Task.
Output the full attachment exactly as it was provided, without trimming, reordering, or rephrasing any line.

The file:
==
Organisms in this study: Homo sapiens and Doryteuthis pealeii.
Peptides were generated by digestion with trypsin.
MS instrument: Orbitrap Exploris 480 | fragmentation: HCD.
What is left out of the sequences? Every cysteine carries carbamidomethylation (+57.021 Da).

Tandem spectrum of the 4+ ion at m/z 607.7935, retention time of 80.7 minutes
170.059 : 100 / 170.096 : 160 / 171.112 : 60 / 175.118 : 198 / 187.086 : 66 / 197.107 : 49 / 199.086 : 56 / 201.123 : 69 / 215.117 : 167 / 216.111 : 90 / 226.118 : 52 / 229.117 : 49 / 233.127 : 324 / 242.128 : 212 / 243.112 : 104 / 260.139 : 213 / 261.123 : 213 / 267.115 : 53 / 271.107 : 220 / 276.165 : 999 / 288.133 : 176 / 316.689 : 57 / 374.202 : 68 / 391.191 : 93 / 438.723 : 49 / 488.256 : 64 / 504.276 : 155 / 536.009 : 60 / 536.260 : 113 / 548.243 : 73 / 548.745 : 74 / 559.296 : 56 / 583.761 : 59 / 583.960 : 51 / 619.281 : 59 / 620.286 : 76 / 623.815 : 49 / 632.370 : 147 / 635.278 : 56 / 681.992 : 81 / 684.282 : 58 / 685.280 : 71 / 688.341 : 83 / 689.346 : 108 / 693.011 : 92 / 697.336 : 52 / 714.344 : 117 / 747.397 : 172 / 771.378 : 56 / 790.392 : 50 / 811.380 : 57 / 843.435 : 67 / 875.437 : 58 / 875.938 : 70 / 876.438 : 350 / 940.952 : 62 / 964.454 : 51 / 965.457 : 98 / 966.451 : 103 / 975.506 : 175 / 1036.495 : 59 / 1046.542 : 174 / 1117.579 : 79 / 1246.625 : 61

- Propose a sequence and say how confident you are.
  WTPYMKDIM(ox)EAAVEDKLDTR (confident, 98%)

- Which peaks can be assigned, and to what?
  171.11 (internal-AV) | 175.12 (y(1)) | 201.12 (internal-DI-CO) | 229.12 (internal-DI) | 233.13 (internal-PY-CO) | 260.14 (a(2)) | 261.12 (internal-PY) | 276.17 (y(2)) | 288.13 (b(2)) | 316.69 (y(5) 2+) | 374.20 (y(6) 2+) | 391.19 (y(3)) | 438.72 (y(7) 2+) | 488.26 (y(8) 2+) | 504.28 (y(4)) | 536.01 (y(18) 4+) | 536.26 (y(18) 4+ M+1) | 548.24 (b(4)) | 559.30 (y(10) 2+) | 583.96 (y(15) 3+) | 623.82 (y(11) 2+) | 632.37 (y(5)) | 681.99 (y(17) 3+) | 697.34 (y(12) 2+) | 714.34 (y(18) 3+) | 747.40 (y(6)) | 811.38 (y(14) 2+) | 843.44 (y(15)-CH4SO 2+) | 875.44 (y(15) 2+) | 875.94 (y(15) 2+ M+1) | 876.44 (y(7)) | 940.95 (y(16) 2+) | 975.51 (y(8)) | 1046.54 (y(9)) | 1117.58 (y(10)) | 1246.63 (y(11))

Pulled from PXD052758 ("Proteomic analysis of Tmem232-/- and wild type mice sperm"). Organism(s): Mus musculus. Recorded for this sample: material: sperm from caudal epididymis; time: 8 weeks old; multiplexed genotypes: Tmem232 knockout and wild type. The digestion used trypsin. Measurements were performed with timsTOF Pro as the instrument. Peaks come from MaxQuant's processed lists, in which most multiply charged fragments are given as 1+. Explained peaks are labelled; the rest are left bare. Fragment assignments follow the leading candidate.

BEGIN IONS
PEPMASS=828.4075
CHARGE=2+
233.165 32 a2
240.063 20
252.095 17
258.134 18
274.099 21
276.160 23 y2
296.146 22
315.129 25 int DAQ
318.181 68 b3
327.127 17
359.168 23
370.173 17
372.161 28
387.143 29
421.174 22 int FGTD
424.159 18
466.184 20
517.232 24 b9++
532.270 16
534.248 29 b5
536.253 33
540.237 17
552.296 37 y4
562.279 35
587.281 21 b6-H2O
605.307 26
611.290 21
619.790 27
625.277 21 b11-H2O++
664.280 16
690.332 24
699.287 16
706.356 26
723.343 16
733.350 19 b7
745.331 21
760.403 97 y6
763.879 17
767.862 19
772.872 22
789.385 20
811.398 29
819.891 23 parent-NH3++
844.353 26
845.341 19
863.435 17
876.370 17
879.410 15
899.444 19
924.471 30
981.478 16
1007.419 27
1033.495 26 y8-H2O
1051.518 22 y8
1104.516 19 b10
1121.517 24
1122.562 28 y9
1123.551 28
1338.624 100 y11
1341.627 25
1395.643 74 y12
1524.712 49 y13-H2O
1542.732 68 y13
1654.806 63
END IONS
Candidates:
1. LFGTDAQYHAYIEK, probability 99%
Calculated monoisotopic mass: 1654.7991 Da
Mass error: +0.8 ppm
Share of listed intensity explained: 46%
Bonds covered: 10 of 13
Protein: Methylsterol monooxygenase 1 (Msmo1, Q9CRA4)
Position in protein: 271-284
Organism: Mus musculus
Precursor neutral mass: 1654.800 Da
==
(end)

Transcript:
Organisms in this study: Homo sapiens and Doryteuthis pealeii.
Peptides were generated by digestion with trypsin.
MS instrument: Orbitrap Exploris 480 | fragmentation: HCD.
What is left out of the sequences? Every cysteine carries carbamidomethylation (+57.021 Da).

Tandem spectrum of the 4+ ion at m/z 607.7935, retention time of 80.7 minutes
170.059 : 100 / 170.096 : 160 / 171.112 : 60 / 175.118 : 198 / 187.086 : 66 / 197.107 : 49 / 199.086 : 56 / 201.123 : 69 / 215.117 : 167 / 216.111 : 90 / 226.118 : 52 / 229.117 : 49 / 233.127 : 324 / 242.128 : 212 / 243.112 : 104 / 260.139 : 213 / 261.123 : 213 / 267.115 : 53 / 271.107 : 220 / 276.165 : 999 / 288.133 : 176 / 316.689 : 57 / 374.202 : 68 / 391.191 : 93 / 438.723 : 49 / 488.256 : 64 / 504.276 : 155 / 536.009 : 60 / 536.260 : 113 / 548.243 : 73 / 548.745 : 74 / 559.296 : 56 / 583.761 : 59 / 583.960 : 51 / 619.281 : 59 / 620.286 : 76 / 623.815 : 49 / 632.370 : 147 / 635.278 : 56 / 681.992 : 81 / 684.282 : 58 / 685.280 : 71 / 688.341 : 83 / 689.346 : 108 / 693.011 : 92 / 697.336 : 52 / 714.344 : 117 / 747.397 : 172 / 771.378 : 56 / 790.392 : 50 / 811.380 : 57 / 843.435 : 67 / 875.437 : 58 / 875.938 : 70 / 876.438 : 350 / 940.952 : 62 / 964.454 : 51 / 965.457 : 98 / 966.451 : 103 / 975.506 : 175 / 1036.495 : 59 / 1046.542 : 174 / 1117.579 : 79 / 1246.625 : 61

- Propose a sequence and say how confident you are.
  WTPYMKDIM(ox)EAAVEDKLDTR (confident, 98%)

- Which peaks can be assigned, and to what?
  171.11 (internal-AV) | 175.12 (y(1)) | 201.12 (internal-DI-CO) | 229.12 (internal-DI) | 233.13 (internal-PY-CO) | 260.14 (a(2)) | 261.12 (internal-PY) | 276.17 (y(2)) | 288.13 (b(2)) | 316.69 (y(5) 2+) | 374.20 (y(6) 2+) | 391.19 (y(3)) | 438.72 (y(7) 2+) | 488.26 (y(8) 2+) | 504.28 (y(4)) | 536.01 (y(18) 4+) | 536.26 (y(18) 4+ M+1) | 548.24 (b(4)) | 559.30 (y(10) 2+) | 583.96 (y(15) 3+) | 623.82 (y(11) 2+) | 632.37 (y(5)) | 681.99 (y(17) 3+) | 697.34 (y(12) 2+) | 714.34 (y(18) 3+) | 747.40 (y(6)) | 811.38 (y(14) 2+) | 843.44 (y(15)-CH4SO 2+) | 875.44 (y(15) 2+) | 875.94 (y(15) 2+ M+1) | 876.44 (y(7)) | 940.95 (y(16) 2+) | 975.51 (y(8)) | 1046.54 (y(9)) | 1117.58 (y(10)) | 1246.63 (y(11))

Pulled from PXD052758 ("Proteomic analysis of Tmem232-/- and wild type mice sperm"). Organism(s): Mus musculus. Recorded for this sample: material: sperm from caudal epididymis; time: 8 weeks old; multiplexed genotypes: Tmem232 knockout and wild type. The digestion used trypsin. Measurements were performed with timsTOF Pro as the instrument. Peaks come from MaxQuant's processed lists, in which most multiply charged fragments are given as 1+. Explained peaks are labelled; the rest are left bare. Fragment assignments follow the leading candidate.

BEGIN IONS
PEPMASS=828.4075
CHARGE=2+
233.165 32 a2
240.063 20
252.095 17
258.134 18
274.099 21
276.160 23 y2
296.146 22
315.129 25 int DAQ
318.181 68 b3
327.127 17
359.168 23
370.173 17
372.161 28
387.143 29
421.174 22 int FGTD
424.159 18
466.184 20
517.232 24 b9++
532.270 16
534.248 29 b5
536.253 33
540.237 17
552.296 37 y4
562.279 35
587.281 21 b6-H2O
605.307 26
611.290 21
619.790 27
625.277 21 b11-H2O++
664.280 16
690.332 24
699.287 16
706.356 26
723.343 16
733.350 19 b7
745.331 21
760.403 97 y6
763.879 17
767.862 19
772.872 22
789.385 20
811.398 29
819.891 23 parent-NH3++
844.353 26
845.341 19
863.435 17
876.370 17
879.410 15
899.444 19
924.471 30
981.478 16
1007.419 27
1033.495 26 y8-H2O
1051.518 22 y8
1104.516 19 b10
1121.517 24
1122.562 28 y9
1123.551 28
1338.624 100 y11
1341.627 25
1395.643 74 y12
1524.712 49 y13-H2O
1542.732 68 y13
1654.806 63
END IONS
Candidates:
1. LFGTDAQYHAYIEK, probability 99%
Calculated monoisotopic mass: 1654.7991 Da
Mass error: +0.8 ppm
Share of listed intensity explained: 46%
Bonds covered: 10 of 13
Protein: Methylsterol monooxygenase 1 (Msmo1, Q9CRA4)
Position in protein: 271-284
Organism: Mus musculus
Precursor neutral mass: 1654.800 Da